From The New Zealand Herald:
A celebrated children’s author-turned-publisher has left the country, with a trail of unpaid debts and angry authors in her wake.
. . . .
It started so promisingly and ended so horribly. Twenty months ago Jill Marshall was a local hero, albeit an adopted one. In 2011, Next magazine chose her as its Woman of the Year (arts and culture), an honour still listed on her profile on internet site LinkedIn.
Marshall is now back in England, having left behind a posse of irate and disillusioned authors, a trail of debt and no forwarding address. A “desperately-seeking-Jill” message by one of the authors on Marshall’s Facebook page has gone unanswered, attempts to contact her by email and via the two vice-presidents appointed to her company have proved equally fruitless.
Two authors have won Disputes Tribunal claims, another has hired a copyright lawyer to stop what he claims are “unauthorised” sales of his book by England-based companies, and a complaint has been made to British police about what became of the proceeds of a charity book.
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Marshall was “outraged” with what was happening to her career as an author. “Poor communication, poverty, lack of promotion, feeling unloved and unwanted, and having no control over many rights issues were just some of the topics that fuelled my fever,” she wrote in an article in February 2012 promoting her own fledgling publishing company.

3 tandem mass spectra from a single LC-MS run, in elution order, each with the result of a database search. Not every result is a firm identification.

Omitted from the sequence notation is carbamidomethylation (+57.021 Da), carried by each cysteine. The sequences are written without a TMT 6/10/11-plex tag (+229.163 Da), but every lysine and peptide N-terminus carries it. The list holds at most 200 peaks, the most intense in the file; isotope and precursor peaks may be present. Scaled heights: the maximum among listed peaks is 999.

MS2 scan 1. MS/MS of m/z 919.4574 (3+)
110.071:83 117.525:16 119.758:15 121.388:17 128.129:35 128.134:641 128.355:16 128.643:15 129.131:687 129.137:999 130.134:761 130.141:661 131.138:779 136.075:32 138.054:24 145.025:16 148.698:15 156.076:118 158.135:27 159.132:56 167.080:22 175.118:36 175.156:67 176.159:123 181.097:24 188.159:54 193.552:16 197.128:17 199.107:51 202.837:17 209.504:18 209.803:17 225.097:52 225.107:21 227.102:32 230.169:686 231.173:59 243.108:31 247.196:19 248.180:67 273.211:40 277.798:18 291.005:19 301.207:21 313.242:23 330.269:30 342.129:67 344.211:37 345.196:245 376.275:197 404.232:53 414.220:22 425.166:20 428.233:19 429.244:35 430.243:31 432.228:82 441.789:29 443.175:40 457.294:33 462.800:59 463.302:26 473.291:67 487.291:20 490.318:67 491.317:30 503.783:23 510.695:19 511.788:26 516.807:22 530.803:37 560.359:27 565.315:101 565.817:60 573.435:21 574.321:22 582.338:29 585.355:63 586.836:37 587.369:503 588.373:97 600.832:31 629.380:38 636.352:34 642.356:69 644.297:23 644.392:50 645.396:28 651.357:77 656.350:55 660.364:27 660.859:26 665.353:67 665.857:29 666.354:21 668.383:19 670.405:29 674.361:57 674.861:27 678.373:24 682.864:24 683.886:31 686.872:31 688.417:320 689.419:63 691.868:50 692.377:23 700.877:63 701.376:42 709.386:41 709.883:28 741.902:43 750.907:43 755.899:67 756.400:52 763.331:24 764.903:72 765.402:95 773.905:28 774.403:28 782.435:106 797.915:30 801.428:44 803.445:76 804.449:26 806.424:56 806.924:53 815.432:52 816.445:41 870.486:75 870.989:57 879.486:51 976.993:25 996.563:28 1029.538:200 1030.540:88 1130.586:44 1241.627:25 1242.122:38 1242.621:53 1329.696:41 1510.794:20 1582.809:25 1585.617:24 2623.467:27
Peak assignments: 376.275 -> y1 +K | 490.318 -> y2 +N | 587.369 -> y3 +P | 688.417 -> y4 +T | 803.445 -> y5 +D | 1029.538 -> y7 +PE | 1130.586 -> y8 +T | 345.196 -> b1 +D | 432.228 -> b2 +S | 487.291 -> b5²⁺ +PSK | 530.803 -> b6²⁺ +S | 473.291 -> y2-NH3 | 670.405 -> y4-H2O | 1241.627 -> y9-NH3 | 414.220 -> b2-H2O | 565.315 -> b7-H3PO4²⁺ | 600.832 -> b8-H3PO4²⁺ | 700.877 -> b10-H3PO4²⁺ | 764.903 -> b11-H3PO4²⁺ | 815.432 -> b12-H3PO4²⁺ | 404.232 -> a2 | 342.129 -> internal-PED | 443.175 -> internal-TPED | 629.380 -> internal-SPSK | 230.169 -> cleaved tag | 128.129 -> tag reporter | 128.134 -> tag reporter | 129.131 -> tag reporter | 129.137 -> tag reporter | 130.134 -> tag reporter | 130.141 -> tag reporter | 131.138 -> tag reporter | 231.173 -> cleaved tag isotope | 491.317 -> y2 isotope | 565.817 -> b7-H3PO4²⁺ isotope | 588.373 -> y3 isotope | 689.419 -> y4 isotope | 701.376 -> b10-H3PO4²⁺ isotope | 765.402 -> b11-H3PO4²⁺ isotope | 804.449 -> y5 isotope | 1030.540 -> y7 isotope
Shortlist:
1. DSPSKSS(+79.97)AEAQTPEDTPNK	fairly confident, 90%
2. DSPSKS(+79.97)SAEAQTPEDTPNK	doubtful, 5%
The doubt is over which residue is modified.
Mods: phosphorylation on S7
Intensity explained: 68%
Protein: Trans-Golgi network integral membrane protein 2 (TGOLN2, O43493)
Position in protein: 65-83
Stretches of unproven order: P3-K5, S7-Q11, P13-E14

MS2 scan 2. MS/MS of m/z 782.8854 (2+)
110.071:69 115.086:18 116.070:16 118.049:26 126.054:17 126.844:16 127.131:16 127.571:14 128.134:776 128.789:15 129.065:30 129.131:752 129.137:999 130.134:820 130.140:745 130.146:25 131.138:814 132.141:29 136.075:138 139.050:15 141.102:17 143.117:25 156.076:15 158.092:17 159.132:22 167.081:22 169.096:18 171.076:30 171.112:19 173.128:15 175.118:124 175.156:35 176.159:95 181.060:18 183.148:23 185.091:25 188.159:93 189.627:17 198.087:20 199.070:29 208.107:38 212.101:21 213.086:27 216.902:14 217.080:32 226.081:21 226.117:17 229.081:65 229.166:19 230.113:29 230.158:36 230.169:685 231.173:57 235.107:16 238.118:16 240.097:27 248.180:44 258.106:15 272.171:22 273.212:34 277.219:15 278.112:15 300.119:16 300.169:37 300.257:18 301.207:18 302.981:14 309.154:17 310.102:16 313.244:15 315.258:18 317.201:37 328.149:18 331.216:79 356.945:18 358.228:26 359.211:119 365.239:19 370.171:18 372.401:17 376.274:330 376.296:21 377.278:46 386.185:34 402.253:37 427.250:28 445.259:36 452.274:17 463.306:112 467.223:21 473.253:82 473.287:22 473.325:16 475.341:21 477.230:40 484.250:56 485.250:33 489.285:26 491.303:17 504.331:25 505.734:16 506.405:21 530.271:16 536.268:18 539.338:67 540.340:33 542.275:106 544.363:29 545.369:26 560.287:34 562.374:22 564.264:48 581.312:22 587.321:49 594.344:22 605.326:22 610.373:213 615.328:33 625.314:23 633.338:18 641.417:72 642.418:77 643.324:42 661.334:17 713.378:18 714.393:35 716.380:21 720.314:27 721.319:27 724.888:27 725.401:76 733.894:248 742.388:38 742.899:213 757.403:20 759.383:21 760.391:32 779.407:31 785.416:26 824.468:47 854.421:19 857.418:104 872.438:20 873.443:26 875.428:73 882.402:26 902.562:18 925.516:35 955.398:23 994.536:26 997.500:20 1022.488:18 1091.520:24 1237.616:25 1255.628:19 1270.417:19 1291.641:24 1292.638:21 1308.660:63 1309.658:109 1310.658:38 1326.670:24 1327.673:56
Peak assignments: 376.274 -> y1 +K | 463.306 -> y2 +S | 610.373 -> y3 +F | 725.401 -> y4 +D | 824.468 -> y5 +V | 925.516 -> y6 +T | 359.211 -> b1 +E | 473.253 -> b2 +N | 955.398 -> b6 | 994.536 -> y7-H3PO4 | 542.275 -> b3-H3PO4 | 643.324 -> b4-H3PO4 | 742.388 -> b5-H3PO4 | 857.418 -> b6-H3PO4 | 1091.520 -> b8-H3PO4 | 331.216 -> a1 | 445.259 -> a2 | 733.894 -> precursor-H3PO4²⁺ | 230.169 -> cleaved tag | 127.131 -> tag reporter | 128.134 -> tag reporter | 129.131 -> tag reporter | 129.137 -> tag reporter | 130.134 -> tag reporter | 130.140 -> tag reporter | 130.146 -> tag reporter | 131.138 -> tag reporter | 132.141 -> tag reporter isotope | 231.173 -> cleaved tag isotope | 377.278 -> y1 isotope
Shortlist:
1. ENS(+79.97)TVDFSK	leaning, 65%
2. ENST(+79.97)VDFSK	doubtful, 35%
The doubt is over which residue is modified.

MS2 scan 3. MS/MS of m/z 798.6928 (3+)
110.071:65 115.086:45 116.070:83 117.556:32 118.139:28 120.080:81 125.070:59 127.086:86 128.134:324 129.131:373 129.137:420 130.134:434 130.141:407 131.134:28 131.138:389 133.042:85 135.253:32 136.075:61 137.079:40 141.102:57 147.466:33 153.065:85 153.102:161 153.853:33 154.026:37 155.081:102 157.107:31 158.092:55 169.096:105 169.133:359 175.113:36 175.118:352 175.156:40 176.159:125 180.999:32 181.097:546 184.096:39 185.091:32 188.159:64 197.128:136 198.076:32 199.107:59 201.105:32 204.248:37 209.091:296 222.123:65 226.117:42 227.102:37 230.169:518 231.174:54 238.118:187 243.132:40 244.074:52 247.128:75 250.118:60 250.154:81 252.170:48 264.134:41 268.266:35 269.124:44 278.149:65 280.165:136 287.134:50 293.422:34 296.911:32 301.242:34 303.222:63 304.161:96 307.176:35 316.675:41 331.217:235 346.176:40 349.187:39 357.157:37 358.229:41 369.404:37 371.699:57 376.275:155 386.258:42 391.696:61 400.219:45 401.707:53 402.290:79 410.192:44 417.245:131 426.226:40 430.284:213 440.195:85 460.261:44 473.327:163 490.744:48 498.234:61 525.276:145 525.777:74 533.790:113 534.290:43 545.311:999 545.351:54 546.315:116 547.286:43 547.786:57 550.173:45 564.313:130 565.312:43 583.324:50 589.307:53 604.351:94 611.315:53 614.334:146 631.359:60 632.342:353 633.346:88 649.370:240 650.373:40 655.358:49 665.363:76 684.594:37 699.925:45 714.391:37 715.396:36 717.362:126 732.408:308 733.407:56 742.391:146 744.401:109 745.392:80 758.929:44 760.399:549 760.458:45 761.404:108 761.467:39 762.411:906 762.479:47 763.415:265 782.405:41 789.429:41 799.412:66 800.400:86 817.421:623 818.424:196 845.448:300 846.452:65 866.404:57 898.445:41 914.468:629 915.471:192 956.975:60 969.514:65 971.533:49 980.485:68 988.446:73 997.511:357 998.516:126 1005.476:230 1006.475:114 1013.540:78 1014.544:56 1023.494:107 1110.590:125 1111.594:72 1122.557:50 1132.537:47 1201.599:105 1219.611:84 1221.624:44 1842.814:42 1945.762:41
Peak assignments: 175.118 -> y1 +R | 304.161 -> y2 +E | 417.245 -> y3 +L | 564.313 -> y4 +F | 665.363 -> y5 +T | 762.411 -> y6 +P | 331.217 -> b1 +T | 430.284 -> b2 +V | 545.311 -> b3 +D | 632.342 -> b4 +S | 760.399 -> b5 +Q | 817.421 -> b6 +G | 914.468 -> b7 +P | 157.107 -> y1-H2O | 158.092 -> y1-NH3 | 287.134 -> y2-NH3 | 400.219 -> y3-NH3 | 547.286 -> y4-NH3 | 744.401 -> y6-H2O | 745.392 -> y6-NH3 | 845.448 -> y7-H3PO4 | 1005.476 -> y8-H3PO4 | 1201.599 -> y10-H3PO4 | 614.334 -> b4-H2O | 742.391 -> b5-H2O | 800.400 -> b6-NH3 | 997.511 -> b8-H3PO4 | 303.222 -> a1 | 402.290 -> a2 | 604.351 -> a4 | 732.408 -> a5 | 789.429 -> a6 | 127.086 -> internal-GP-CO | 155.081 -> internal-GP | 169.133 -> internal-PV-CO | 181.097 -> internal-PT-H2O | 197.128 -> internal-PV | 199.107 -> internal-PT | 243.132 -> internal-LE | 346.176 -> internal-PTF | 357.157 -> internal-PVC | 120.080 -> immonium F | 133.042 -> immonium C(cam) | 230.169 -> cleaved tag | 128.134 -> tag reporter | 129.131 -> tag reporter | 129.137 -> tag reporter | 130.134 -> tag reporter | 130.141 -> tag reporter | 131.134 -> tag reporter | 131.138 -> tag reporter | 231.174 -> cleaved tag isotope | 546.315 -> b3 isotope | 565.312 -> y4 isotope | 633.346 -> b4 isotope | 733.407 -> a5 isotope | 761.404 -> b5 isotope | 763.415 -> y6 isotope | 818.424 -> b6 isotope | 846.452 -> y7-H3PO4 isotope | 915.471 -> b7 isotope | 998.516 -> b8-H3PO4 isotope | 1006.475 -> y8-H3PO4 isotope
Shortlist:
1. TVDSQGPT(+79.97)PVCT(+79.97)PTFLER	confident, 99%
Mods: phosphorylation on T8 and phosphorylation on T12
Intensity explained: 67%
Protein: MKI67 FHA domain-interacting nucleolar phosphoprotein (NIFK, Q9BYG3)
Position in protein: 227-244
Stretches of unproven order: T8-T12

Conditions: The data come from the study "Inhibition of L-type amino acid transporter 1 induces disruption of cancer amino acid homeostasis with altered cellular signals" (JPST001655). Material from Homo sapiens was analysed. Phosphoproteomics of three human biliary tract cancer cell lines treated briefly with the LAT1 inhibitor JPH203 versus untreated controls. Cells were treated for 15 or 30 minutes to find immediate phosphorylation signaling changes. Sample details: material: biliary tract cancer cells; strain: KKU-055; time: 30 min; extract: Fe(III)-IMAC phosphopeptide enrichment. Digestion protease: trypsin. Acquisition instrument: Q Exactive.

Surely, she figured, those who created the books – the authors and illustrators – should be those who were most connected and supported.
“I began to recognise that many areas of the traditional publishing chain were just not working – or if they were, it was for the wrong people.”
With the era of the e-book came the chance do something about it.
. . . .
In its first year, Pear Jam Books delivered quality books that were well-edited and produced to a high standard. One of its authors, who did not want to be named, told the Herald that the structure then was similar to a traditional publisher. Several of Pear Jam’s authors had been published before, some had won awards, and none were asked to pay Marshall any money.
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Problems began to appear later, with a second group made up mostly of first-time authors, who each paid $10,000 for a “partner-publishing programme”, whereby Marshall’s company contracted to provide coaching, marketing materials and book production in various formats including a printed book “to industry standard”.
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When the relationship broke down, the work of some authors had already entered the distribution chain and is listed for sale on some overseas websites. Having flawed versions on the market is bad for business and the fledging authors’ credibility, says Stuart. A lawyer is negotiating for his book to be removed from two British-based online vendors.
“Sounds strange, I know. I mean, how many new authors have to fight to be unpublished?”
Link to the rest at The New Zealand Herald and thanks to Catherine for the tip.